Other ’19 U.S. Rankers

Omar Craddock, 29, 5-10/174 (1.78/79). No. 8 all-time U.S. at 58-¼ (17.68). Another Florida Gator, won the ’12 & ’13 NCAA crowns plus the ’12 Indoor. World Ranked ’15 (3), ’18 (5) & ’19 (5). 4th at ’15 World Championships. Coach: Al Joyner.

Donald Scott, 28, 6-0/185 (1.83/84). 57-2¼ (17.43) PR and 58-2½w (17.74), both in ’19 and the latter to win his second straight USATF outdoor crown. World Ranked No. 6 in ’18 & ’19. 6th at the ’19 World Champs, the Eastern Michigan alum also claimed the last two USATF indoor titles. Coach: Sterling Roberts.

Chris Benard, 30, 6-2¾/174 (1.90/79). 57-4¼ (17.48) PR placing 2nd at ’17 USATF. Arizona State alum and 3-time World Ranker: ’16 (10), ’17 (7), ’18 (7). Placed 3rd at the ’16 Olympic Trials, 6th at ’17 World Champs. Coach: Jeremy Fischer.

KeAndre Bates, 24, 5-11¼/165 (1.81/75). 56-3¾ (17.16) PR to place 3rd at USATF ’18. U.S. Ranked 2016–19 (10/9/7/6) and in long jump ’16 (7) & ’17 (5). Yet another(!) Florida alum, he won the NCAA crown in ’17 plus the LJ in & out that year. 3rd USATF Indoor, 5th USATF outdoors in ’19. 4th USATF Indoor this year with undercover best 55-9¼ (17.00). Coach: Nic Petersen.

Chris Carter, 31, 6-1¼/176 (1.86/80). 56-4½ (17.18) PR in ’16. Houston alum has U.S. Ranked 7 times since ’11 with No. 4s in ’11 & ’14. Three-time USATF Indoor champ, he placed 2nd in that meet in ’19 and 6th at the Outdoor.

Armani Wallace, 23. The Florida State grad hit his lifetime best, 55-9 (16.99), placing 3rd at the NCAA as a senior. Earned his first U.S. Ranking, No. 8, in ’19. Also grabbed 4th at the ’19 NCAA Indoor and 12th at USATF in a year of great improvement from 53-11¼ (16.44) as a junior. 7th at ’20 USA Indoor.

John Warren, 24, 5-10/161 (1.78/73). U.S. Ranked in ’18 & ’19 (No. 9 both years) after transferring from Missouri to Southern Mississippi for his junior & senior seasons. Notched his PR 55-2 (16.81) indoors in ’19 and nearly matched it with 55-¾ (16.78) to place 4th at the NCAA. Tabbed himself as one to watch with his ’19 USATF 7th. Last winter placed 5th at the USATF Indoor with 54-6½ (16.62).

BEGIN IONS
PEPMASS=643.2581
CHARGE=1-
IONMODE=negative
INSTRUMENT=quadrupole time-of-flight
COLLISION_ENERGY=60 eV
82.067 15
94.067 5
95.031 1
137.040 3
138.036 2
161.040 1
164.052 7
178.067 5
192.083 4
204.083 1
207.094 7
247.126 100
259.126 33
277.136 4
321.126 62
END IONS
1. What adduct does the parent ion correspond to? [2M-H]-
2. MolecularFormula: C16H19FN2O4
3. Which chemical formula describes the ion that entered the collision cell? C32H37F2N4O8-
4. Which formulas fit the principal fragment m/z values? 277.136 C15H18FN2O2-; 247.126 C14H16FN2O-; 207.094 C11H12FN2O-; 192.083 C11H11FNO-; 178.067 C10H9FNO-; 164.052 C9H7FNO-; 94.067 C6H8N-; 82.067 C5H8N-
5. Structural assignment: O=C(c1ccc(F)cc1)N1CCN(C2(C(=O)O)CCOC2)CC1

Matthew O’Neal, 26, 6-¾/163 (1.85/74). The ’16 South Florida grad reached his 56-2 (17.12) PR and 56-8½w (17.28) in ’17. In ’16 as a Bulls senior he was 2nd in the NCAA Indoor, 3rd at the Outdoor and 5th at the Olympic Trials. Also 4th at the ’17 USATF Champs and 5th in ’18. 8th in ’19 to finish a limited season.

Two More To Watch

There’s yet another Florida grad! Marquis Dendy, 27, 6-2¾/165 (1.90/75). He leaped 57-5 (17.5) PR and also 58-1¼w (17.71) in winning the ’15 NCAA, just one of his 7 collegiate crowns indoors and out in the TJ & LJ. He has since focused on the long jump with great success earning World Indoor gold in ’16 and bronze in ’18. He didn’t jump at all in ’19. Don’t count him out in the LJ, but the TJ, where he hasn’t competed since hurting himself in ’16 (see photo), is much more of a question mark. Coach: Nic Petersen.

And for a real dark-horse pick, allow us to cite the year’s top prep tripler, Sean Dixon-Bodie. His PR is a mere 52-1¾ (15.89) at this point, but he’s only 18, stands 6-5 (1.96) and is now part of the high-powered LSU program, which has turned out a lot of TJ talent.

Trials Prognosis

You guessed it. Assuming Taylor and Claye are healthy this is a whale of a team to make. The dynamic will be different from the ’17 & ’19 WC Trials where Taylor appeared at the Nationals and nothing more. For the global title meets those years he had Wild Card berths as defending world champ both years. Remember, at the ’18 USATF, an “off year,” he contested the 400. This time he’ll need to jump. Far.

Claye is sure to be ready to do the same. Scott, Craddock & Benard can unleash serious damage on the runway, and the two giants who lead the event internationally know full well youngsters can burst to the top just as they did nearly a decade ago.

Taylor and Claye have shown the way. Just as did those stars of that first 1980s–90s golden era—Banks, Conley, Harrison and Joyner—three of whom are all still working in the sport in administration or coaching.

“They laid the path that inspired me,” Taylor says. “What I want to do moving forward is I want to be like them. People say, ‘Do you remember when Willie did the clap and that changed field?’

“I mean, this changed field. Not just triple jump, but this changed field, how participants get into the ring, getting on the runway and getting the crowd engaged. I want people to look back on my career and say, ‘Do you remember when Christian competed? Do you remember what he brought to the sport?’ And it’s people like them that inspired me to do what I’m doing.”

And the cycle of inspiration keeps turning. Accelerated in the Internet age, says Craddock: “Now that we’re here, it’s our turn. Right? When I was entering into high school YouTube was just starting to come around. But now, we’re those guys, but now we have Instagram and YouTube, and now we get these young athletes asking us, ‘How do I do this? And how do I do that?’

“Right now I know that the competition in our event is hot. It’s entertaining. And it makes it a lot more fun for us.”